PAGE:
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Oratorio di Santo Stefano

Piazza San Vito, Lentate sul Seveso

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History and Architecture

At the behest of Stefano Porro, official and diplomat at the court of the Visconti, the oratory of Santo Stefano was built in 1369, facing onto the square of the village of Lentate. This private chapel is an independent ceremonial space, whose individual elements, unified in an iconographic continuity, trigger a chain of transverse relations that make it immediately clear in whose honour and at whose bidding the building was erected. Count Porro, conscious of the great potential of visual art as a vehicle for communication of the messages he wished to convey and, at the same time, fully abreast of the dominant taste in the Lombardy of the Visconti, commissioned a workshop to carry out a decoration that would extol him and his family, establishing a privileged relationship between himself, as a lay and yet devout man, and God. The ancient sin linked to the murder of Saint Peter Martyr, perpetrated by some members of his family, led him to conceive a plan of decoration that emphasized the eschatological vision, and with it, the ineluctability of the Last Judgement. At the same time it stressed the power of intercession with God exercised by Christ and the Virgin Mary, along with a considerable number of saints linked in various ways to the patron and his relatives, with the aim of attaining a quantitatively sound relationship with the after world. The main difficulty in the interpretation of the cycle of paintings lies in trying to give a coherent reading of the different episodes, without going beyond the intentions of the man who commissioned them. The area used for worship consists of two rooms, one square and the other rectangular, located along the same longitudinal axis. The two side walls and part of the counter-façade are frescoed with scenes from the legend of St Stephen the Protomartyr. However, the forty-third episode in the series is depicted on the triumphal arch, underneath the Last Judgement. An indication that, along with others, suggests that the entire decoration of the interiors was executed in a single campaign, probably over an interval of time between 1368 and 1369. Inside the oratory, the area of the presbytery has always been the most controversial, both from the viewpoint of attribution, for those who have chosen to see Anovelo da Imbonate at work in the vaulting cells, assisted by a minor painter but still one of good quality, and from that of the iconography, owing to the heterogeneity of the subjects represented here. The four cells into which the space of the vault is divided are occupied by splendid high-backed chairs on which are seated, side by side, the Virgin Mary and Christ, the Evangelists and two of the Fathers of the Church. A large Crucifixion takes up the whole of the east wall and is the first thing to attract the visitor’s attention. On the north wall, instead, is set the tomb of Stefano Porro, a perfect blend of sculpted and painted features, as well as self-celebratory and devotional elements. On the opposite wall is located the famous depiction of the Donation of the Oratory to Saint Stephen by the Porro Family. The painter of this scene also paid great attention to the definition of precious details and the style, characterized by a subtle but refined emphasis on line, is ideally suited to this family picture, in which the profiles of the different members, all kneeling, stand out against the background, as does the model of the church, which is shown as it appeared at the time of its construction, with spires and a pyramidal crown to the bell tower. The proximity of the portrait of the count to that of St Stephen, on the wall opposite the sarcophagus, establishes an indivisible connection between them, so that it will not be possible to forget the piety of the client who chose to dedicate such a monument to God. And, in the face of this piety, it is hoped that the prayers of his family will be renewed in order to shorten his torments in the world to come. We have no knowledge of the actual extent and sincerity of Stefano Porro’s devotion, but it seems to be undermined by the proud and haughty gaze that Stefano appears to turn on his patron saint, as if to define a mutual exchange of “favours” between this world and the next.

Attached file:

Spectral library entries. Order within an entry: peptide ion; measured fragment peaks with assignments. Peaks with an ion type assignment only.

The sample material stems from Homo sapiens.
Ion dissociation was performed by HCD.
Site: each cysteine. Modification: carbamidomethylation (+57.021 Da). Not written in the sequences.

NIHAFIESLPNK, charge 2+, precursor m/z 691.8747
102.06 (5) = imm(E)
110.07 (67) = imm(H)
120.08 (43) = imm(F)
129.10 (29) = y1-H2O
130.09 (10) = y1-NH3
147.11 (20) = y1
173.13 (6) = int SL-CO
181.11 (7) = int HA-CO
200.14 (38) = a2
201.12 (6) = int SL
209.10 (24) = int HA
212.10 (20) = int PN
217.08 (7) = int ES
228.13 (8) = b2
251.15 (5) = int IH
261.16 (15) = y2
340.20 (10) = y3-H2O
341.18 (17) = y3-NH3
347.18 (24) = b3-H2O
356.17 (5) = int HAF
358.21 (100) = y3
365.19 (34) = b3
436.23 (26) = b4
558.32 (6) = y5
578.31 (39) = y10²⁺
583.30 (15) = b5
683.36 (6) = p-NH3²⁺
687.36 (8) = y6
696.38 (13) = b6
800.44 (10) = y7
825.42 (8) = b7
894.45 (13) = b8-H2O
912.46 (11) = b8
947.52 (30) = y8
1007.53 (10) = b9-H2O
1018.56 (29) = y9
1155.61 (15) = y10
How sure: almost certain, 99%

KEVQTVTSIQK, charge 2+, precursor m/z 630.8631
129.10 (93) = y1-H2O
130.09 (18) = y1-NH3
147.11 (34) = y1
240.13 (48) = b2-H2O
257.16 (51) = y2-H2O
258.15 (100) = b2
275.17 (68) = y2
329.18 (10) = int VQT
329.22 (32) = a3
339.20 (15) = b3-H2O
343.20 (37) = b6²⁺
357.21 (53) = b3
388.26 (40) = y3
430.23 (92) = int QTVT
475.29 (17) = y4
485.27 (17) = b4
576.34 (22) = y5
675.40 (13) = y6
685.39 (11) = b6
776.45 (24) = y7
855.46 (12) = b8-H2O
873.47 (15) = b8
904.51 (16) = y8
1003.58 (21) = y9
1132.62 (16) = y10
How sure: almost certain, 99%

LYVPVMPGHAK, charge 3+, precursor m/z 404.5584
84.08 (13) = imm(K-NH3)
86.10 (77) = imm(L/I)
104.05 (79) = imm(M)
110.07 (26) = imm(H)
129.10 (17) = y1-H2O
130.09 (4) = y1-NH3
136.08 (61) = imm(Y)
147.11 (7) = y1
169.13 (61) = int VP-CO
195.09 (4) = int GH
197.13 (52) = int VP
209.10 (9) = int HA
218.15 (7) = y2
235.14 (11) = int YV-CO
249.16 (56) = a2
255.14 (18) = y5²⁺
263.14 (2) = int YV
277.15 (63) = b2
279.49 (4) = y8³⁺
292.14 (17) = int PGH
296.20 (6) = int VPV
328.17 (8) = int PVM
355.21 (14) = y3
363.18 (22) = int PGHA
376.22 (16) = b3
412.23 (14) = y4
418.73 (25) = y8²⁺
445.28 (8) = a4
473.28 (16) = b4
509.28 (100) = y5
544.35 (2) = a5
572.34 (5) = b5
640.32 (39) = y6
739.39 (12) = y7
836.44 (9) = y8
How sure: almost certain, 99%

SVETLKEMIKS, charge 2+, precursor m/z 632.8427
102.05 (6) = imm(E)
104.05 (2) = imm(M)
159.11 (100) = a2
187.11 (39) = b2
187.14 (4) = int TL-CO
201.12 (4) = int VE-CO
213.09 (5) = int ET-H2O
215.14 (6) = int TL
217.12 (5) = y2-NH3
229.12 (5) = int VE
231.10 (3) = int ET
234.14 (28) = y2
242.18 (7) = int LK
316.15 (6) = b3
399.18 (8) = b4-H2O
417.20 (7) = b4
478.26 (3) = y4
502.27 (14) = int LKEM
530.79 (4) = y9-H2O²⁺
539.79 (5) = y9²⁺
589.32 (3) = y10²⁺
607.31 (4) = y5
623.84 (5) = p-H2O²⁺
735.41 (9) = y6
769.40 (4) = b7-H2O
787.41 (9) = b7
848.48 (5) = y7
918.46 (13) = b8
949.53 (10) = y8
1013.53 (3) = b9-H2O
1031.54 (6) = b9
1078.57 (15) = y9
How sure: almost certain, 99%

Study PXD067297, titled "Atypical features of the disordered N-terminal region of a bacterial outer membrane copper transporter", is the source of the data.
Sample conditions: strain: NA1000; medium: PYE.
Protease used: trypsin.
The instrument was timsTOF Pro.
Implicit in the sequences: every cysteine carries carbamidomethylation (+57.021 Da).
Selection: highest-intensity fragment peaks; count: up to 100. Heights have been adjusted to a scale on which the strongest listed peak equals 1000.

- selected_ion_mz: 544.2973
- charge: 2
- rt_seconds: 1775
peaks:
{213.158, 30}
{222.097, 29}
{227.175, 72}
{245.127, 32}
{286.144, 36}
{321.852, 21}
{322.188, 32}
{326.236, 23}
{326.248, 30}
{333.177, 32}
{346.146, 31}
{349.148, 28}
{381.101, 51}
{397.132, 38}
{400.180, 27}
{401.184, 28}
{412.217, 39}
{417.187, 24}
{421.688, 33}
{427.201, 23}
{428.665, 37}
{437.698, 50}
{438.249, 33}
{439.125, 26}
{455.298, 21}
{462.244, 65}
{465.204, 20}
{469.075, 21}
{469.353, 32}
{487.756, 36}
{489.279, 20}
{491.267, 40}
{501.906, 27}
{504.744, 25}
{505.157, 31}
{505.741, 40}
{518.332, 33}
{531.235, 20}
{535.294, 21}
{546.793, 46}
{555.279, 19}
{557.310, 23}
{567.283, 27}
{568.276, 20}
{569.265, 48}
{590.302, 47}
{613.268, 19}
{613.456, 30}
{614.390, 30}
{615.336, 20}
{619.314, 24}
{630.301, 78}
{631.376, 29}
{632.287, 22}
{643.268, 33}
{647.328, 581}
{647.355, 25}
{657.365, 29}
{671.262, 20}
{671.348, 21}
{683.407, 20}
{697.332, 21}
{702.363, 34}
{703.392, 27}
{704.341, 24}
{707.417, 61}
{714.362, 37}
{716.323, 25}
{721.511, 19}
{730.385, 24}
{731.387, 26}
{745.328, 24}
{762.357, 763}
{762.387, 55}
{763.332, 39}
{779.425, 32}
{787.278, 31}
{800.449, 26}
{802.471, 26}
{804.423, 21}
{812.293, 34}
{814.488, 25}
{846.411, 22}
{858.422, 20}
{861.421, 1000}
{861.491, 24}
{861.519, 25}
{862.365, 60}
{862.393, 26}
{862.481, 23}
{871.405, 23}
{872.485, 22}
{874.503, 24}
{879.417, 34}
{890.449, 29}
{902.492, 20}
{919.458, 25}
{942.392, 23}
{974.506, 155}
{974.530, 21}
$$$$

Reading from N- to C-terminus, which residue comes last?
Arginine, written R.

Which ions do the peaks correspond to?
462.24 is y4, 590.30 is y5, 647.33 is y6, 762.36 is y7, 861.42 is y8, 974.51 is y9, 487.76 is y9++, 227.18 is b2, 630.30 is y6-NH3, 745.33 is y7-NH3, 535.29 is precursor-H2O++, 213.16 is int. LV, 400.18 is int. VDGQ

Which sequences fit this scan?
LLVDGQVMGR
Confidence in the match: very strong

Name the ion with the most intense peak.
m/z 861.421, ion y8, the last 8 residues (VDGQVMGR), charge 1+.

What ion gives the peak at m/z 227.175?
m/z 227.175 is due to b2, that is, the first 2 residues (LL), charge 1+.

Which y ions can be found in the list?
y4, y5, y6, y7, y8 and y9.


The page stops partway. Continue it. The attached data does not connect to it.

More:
Hours of opening to the public

The oratory is open to visits and guided tours can be arranged with the Associazione Amici dell’Arte. The opening of the monument is managed by the Associazione Nazionale Carabinieri in Congedo. From November to March: every Sunday from 2:30 to 4:30 pm. From April to October: every Sunday from 3 to 6 pm. Closed: month of August and Easter Sunday.

Entrance fees

Full: individuals – €. 3.00 Reduced: groups (minimum 15 – maximum 30 people) – €. 2.00 per person Free: residents of Lentate sul Seveso – under 18s Booking required for groups (minimum 15 maximum 30 people).